Hongkonger without travel history confirmed as infected
The woman says she has not knowingly been in contact with any Covid-19 patients, nor been abroad. Case pushes Hong Kong’s total to 1,048, with four related deaths
A 66-year-old woman with no recent history of travel was confirmed to have the coronavirus on Tuesday, ending Hong Kong’s 23-day streak without a new locally transmitted infection.
The woman’s case, which is yet to be officially categorised by source of infection, takes the city’s total to 1,048, with four related deaths.
A government source revealed four of her relatives had symptoms and were isolated in hospital.
The woman, who is said to be a housewife, is likely to be sent soon to Princess Margaret Hospital in Kwai Chung.
Sources said the woman, who reports no contact with Covid-19 patients and has not been overseas, was given the diagnosis after her deep-throat saliva sample was collected from Mrs Wu York Yu General Outpatient Clinic in Kwai Chung.
The Centre for Health Protection had earlier on Tuesday reported that the city had no new cases.
The most recent confirmed cases – three of them, all imported – came on Sunday, while a locally transmitted infection was last reported on April 19.
As of Monday, the city was six days away from the milestone of 28 days free of new local cases, a period equivalent to two incubation cycles for the coronavirus.
Professor David Hui Shu-cheong, a respiratory medicine expert from the Chinese University of Hong Kong, said the woman could have been infected by an overseas returnee who had completed the 14-day mandatory quarantine.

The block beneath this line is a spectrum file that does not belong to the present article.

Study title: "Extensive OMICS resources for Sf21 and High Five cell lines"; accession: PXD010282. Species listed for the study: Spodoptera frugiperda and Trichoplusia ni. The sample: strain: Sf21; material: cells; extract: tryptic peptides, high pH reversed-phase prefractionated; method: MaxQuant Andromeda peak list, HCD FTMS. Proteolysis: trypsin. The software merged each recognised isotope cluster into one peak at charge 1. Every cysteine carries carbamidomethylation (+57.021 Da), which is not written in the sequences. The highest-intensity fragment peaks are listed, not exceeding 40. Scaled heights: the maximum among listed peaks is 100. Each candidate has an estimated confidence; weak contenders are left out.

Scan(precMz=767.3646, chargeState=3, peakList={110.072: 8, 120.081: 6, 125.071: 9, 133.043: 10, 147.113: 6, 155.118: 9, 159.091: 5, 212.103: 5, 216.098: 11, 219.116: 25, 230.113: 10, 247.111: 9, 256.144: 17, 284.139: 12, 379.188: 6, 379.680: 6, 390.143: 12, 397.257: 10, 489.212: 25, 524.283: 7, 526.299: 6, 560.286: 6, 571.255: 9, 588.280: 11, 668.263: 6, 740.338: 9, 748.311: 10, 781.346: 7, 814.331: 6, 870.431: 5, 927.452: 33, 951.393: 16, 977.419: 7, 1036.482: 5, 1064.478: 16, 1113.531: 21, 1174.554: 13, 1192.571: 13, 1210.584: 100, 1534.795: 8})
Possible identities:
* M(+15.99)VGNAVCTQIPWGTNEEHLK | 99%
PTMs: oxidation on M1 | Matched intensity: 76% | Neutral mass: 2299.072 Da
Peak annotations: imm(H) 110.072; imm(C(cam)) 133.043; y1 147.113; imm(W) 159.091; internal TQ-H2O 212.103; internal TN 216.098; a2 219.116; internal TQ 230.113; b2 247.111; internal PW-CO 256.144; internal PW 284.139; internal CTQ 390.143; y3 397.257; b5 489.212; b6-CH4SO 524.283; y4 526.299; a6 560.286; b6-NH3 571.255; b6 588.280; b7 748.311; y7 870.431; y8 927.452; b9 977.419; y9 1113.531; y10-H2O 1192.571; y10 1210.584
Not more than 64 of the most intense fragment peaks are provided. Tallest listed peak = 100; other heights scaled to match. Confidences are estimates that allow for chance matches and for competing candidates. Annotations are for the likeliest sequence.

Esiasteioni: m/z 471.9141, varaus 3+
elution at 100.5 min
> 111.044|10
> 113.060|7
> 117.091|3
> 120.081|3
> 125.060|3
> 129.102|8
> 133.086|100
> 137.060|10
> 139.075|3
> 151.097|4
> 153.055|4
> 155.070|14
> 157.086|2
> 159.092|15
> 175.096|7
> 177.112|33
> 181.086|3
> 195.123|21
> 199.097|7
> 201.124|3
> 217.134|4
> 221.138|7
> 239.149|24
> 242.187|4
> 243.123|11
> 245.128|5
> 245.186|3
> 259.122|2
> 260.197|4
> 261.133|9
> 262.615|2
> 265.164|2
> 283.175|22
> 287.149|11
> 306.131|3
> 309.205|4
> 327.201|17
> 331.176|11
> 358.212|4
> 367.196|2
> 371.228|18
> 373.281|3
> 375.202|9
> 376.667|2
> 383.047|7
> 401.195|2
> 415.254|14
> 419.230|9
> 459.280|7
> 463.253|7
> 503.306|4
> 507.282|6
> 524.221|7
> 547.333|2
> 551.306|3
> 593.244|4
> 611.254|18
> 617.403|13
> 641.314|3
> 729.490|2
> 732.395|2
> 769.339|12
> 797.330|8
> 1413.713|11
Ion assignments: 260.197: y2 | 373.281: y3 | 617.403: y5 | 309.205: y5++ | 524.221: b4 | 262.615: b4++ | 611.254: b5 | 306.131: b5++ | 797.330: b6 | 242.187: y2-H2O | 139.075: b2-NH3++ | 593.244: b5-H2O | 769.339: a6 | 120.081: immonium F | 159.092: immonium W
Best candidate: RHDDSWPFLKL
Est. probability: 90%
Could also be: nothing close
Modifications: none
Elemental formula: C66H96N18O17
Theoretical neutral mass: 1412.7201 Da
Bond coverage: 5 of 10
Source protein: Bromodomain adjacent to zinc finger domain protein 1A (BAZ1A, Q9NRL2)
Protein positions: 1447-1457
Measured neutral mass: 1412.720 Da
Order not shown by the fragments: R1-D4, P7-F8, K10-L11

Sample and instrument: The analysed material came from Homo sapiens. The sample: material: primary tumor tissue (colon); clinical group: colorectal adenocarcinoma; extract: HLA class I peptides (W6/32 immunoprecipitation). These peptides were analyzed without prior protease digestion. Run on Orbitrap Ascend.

“Most people would develop symptoms within 14 days [after infection], but there is a small number of people who would fall ill only after those 14 days,” said Hui, one of the experts advising the government on the coronavirus pandemic.
The Department of Health needed to investigate further to determine the woman’s close contacts, who would then be quarantined, he said.
Hui said as there was currently only one case with an uncertain source of infection – and there was no confirmation of community transmission yet – further observations were needed before deciding whether to step up social-distancing measures again.
The city on Friday eased some of these measures, including reopening bars and pubs and allowing groups of up to eight people in restaurants.
Professor Yuen Kwok-yung, a top infectious disease expert from the University of Hong Kong, said the case also suggested silent transmission was going on in the city.
Compliance in mask wearing and social distancing had worsened over time, he added.
Yuen also said Hong Kong should further increase its testing capacity to 7,500 cases per day, as there had been “inadequate” testing of mild cases.